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February 9, 2023updated 02 Jun 2023 12:56pm

Jean Stodden: After the flood

By Sarah Marsh MW

The acclaimed German Pinot Noir producer Jean Stodden was badly hit by the floods that swept through the Ahr Valley in summer 2021. Sarah Marsh MW meets fifth-generation winemaker Alexander Stodden to find out how the estate recovered from a natural disaster that threatened its very existence.

On the night of July 15, 2021, the Ahr valley in Germany was struck by a torrential downpour that flooded the valley and swamped the wine cellars. Images of the devastated valley, widely broadcasted via the media, were accompanied by requests to support the beleaguered wine producers who had watched as their livelihoods had been washed away.

But now, 18 months later what is the aftermath? How did the vintners cope? And what was salvaged?

I caught up with Alexander Stodden, the fifth generation at Jean Stodden estate, to hear his recollections and to taste the wines rescued from his flooded cellar.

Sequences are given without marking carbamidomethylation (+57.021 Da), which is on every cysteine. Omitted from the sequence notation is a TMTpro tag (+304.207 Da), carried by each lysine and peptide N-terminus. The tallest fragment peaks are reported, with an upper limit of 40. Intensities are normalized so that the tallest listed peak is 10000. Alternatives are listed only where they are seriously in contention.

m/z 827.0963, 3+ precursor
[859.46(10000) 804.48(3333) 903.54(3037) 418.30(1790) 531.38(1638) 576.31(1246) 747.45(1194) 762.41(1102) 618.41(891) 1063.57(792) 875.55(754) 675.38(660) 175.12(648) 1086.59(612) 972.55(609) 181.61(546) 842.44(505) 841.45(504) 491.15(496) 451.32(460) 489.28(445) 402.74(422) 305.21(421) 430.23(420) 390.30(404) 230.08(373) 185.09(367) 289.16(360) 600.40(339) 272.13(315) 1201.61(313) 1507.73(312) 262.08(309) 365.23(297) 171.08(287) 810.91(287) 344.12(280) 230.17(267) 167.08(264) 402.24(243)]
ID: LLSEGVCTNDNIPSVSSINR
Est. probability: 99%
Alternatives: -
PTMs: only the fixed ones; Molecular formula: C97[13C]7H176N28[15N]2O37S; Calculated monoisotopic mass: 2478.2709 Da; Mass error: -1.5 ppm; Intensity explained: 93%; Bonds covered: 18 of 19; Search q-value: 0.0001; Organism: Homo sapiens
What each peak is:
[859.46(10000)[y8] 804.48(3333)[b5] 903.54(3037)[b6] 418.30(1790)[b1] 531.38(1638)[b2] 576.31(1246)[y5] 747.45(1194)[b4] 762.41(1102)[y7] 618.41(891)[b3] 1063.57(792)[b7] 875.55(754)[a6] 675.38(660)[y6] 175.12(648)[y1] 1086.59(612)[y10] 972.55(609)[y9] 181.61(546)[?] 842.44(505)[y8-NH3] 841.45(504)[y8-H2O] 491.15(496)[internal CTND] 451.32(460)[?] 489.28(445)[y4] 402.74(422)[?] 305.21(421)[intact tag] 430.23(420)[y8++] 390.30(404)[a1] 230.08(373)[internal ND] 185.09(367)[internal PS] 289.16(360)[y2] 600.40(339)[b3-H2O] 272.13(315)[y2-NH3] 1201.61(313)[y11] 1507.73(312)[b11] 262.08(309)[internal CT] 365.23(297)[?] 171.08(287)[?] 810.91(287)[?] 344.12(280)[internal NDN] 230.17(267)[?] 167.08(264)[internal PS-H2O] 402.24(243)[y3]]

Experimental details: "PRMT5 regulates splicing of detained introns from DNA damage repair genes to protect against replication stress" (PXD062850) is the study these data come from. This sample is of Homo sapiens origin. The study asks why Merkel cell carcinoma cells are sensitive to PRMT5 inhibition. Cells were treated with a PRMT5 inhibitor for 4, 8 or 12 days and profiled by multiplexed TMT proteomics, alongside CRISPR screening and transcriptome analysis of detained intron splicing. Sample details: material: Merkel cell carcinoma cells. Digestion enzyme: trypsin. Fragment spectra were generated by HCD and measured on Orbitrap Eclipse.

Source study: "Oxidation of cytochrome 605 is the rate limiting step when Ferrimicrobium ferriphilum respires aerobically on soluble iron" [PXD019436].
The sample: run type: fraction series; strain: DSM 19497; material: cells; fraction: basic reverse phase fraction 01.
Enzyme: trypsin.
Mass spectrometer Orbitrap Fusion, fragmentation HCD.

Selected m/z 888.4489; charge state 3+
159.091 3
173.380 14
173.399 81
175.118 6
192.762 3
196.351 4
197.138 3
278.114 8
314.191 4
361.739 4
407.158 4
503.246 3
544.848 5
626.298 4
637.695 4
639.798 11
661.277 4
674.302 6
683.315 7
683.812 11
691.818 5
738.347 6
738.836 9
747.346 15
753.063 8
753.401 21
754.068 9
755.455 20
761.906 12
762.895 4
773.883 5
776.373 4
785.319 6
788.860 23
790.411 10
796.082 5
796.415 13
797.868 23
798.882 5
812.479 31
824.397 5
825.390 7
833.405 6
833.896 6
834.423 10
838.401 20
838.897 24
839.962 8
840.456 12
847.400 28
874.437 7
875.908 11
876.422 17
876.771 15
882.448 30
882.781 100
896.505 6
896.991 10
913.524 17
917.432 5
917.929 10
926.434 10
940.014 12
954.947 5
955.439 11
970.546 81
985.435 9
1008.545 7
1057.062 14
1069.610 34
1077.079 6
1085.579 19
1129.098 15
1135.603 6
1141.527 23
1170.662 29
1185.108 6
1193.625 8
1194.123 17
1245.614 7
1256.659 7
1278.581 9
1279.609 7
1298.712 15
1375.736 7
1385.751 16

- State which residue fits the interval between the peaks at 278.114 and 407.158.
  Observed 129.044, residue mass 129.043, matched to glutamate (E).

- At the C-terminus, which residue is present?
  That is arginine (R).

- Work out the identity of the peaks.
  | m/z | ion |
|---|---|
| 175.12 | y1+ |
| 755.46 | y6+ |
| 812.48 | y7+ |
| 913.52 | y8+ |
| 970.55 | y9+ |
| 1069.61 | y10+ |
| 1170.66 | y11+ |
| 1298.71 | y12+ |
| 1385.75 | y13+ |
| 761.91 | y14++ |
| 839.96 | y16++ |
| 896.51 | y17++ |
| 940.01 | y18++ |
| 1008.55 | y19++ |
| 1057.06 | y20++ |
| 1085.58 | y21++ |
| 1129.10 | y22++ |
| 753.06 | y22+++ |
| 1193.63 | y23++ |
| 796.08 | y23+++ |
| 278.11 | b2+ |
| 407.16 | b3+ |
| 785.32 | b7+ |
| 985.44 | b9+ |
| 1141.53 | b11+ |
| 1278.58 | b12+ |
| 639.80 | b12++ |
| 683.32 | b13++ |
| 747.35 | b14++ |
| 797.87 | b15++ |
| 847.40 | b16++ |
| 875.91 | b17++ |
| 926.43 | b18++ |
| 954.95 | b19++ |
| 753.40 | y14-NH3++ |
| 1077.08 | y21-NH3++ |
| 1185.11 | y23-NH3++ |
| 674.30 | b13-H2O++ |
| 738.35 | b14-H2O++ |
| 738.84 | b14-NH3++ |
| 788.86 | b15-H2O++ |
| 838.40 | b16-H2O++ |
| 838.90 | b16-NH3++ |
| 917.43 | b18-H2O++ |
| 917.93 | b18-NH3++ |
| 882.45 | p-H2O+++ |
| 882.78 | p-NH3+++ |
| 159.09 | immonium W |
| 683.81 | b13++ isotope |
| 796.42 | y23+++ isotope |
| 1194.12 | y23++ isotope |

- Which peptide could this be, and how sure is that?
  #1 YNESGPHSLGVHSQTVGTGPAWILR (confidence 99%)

“At 9.30 in the evening the water was running over the street,” Stodden recalls. “Firemen told us to move to somewhere safer, but within five minutes the water turned into a river. The whole cellar was underwater. It was 1.7m [5ft 6 inches] deep. All but three producers in the valley were affected, about 50, as well as the co-operatives.”

The vines which cloak the sleep slopes of the valley were unscathed, but the vineyards on the flat were decimated. Although Stodden’s vines are largely on the slopes, he lost 2ha (4.9 acres) of vines. In total, 50ha (124 acres) were wiped out in the valley, and any vines touched by floodwater could not be harvested since no one knew what the water contained. Stodden has not yet replanted his two hectares, and it seems he will permanently lose a hectare to accommodate the new course of the river.

He doesn’t attribute the flood to climate change. “A flood happens about every 100 years. The last time the River Ahr flooded was in 1901, but the valley was not so crowded then. Climate change is still going in the right direction for us. We have warmer seasons and it’s easier to ripen the fruit. My dad had to deal with frosts. I have to deal with dryness.”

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Awash with water